Communication, Change and CSR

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HAMMERSMITH — I am meeting my friend Gillian today for a tea. She’s become a bit of a corporate goodness guru. And I love talking to her.

Personally, I am still unsure about CSR programmes and how they fit with company communications and change. Is that a bad thing to admit?

I suspect it is.

I believe strongly that organisations and corporations need to develop means and processes to behave more consistently as “good corporate citizens”. Better regulations for banks, for example. And environmental standards, and connections into the community, are all good things.

But I am less sure about PR-driven CSR programmes.

Let me give you two examples:

1. A global resource business that wants to be known and appreciated for it’s environmental record and concerns…

…which is just not going to happen. When your primary business is taking stuff from the earth — that you cannot replace — it is unreasonable to be expected to be seen as a poster-child for the environment.

Does that mean you shouldn’t do the responsible, environmental, community-focused work? Of course not. What it does mean though is that we need another reason to do it… Other than that it can be good PR.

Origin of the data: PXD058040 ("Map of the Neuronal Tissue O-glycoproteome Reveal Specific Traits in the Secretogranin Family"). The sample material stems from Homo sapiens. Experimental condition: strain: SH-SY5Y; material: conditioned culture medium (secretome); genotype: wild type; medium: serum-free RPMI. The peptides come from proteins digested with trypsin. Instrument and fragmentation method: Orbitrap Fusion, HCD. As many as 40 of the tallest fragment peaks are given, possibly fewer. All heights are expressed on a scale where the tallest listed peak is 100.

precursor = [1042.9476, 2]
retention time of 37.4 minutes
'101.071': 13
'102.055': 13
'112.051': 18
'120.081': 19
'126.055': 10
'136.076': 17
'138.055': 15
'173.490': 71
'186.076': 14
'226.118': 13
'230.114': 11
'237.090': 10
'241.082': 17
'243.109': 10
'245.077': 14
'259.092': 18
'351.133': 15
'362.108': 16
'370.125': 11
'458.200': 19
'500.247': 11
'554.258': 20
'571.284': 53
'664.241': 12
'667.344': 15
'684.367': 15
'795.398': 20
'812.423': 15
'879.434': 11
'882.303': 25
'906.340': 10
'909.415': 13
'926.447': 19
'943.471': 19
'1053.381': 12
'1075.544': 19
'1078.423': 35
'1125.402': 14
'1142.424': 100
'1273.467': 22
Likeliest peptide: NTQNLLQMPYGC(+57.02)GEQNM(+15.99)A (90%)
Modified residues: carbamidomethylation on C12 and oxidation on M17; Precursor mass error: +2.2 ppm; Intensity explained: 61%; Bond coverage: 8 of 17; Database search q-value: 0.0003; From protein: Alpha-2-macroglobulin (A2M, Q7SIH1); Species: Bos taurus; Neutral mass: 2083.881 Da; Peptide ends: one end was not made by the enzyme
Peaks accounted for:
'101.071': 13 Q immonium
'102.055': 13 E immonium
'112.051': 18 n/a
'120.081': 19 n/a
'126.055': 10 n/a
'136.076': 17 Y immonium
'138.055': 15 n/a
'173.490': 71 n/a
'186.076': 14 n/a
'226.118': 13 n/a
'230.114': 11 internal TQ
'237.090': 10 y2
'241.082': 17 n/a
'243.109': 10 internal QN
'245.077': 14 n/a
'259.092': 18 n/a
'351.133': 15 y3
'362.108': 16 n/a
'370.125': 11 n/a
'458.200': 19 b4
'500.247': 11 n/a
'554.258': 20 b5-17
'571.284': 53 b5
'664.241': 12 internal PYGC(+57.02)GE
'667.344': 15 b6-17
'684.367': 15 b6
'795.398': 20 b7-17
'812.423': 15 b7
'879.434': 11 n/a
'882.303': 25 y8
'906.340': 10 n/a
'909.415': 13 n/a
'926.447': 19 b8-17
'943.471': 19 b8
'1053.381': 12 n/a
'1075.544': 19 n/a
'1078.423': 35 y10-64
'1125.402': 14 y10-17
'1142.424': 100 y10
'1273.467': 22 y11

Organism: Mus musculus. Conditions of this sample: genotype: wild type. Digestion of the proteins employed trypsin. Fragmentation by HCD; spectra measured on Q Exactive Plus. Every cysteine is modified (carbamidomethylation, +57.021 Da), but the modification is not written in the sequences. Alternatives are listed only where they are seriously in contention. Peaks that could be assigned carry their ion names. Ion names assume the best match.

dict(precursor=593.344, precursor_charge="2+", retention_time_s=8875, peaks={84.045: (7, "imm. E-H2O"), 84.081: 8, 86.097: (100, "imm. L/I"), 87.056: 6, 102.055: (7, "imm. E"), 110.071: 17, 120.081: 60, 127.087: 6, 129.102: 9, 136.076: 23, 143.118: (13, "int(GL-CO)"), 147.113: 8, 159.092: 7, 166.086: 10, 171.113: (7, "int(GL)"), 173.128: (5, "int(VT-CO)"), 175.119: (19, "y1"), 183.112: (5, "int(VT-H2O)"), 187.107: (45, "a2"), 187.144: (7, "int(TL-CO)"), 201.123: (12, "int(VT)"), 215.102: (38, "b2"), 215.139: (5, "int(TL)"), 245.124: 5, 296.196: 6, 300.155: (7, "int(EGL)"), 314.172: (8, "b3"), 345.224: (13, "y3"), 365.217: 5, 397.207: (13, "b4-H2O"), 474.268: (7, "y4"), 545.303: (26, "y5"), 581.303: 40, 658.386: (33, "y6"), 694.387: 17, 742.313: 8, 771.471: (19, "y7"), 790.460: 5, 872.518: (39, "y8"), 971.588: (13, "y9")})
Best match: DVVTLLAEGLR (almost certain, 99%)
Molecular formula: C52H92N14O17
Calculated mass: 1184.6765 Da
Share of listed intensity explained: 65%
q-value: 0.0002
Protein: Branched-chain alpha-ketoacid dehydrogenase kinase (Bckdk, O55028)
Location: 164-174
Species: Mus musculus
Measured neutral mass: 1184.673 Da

2. A company in the Arab world, that is government owned. It does a sizable number of amazing things.

If employees need to buy a house the business will collect cash and pass it on to the employee.

If a local school needs to be built, the company just does it. No naming rights. No gala openings. Kids just get taught.

If an employee loses a relative, the business pays for the funeral arrangements.

What do you do with that? It is serious CSR. But it’s also driven by religious and cultural norms. It’s just “the way we do things around here.” Publicising it actually runs against the reasons why they do it.

The problem I am getting to here is that “corporate social responsibility”, “sustainable development”, community outreach, volunteering programmes… have all got their own reasons to exist. And they are many. And they need to be many. That is where the value of CSR is, in shaping the complete view of the business. They can’t be a tactic for building a reputation, they need more reasons to exist than that. They need to be one of the ways that a business succeeds. They need to check a dozen different boxes:

– Employees can participate
– Employees want to participate
– The business takes more responsibility in the community
– Governments have to spend less
– Needy situations get addressed faster
– New expertise is developed

That’s a bad list. But there can be a good one.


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One Response

  1. Richard Bailey

    I agree.

    I often feel that the problem with CSR is in the capital letters. Of course businesses should behave responsibly: it’s a way to ensure their legitimacy and success, after all – as well as producing other tangible and intangible benefits.

    But call it Corporate Social Responsibility and a whole team is needed to work on compliance, auditing and reporting. This is neither good for profits, nor for ‘people’ or ‘planet’.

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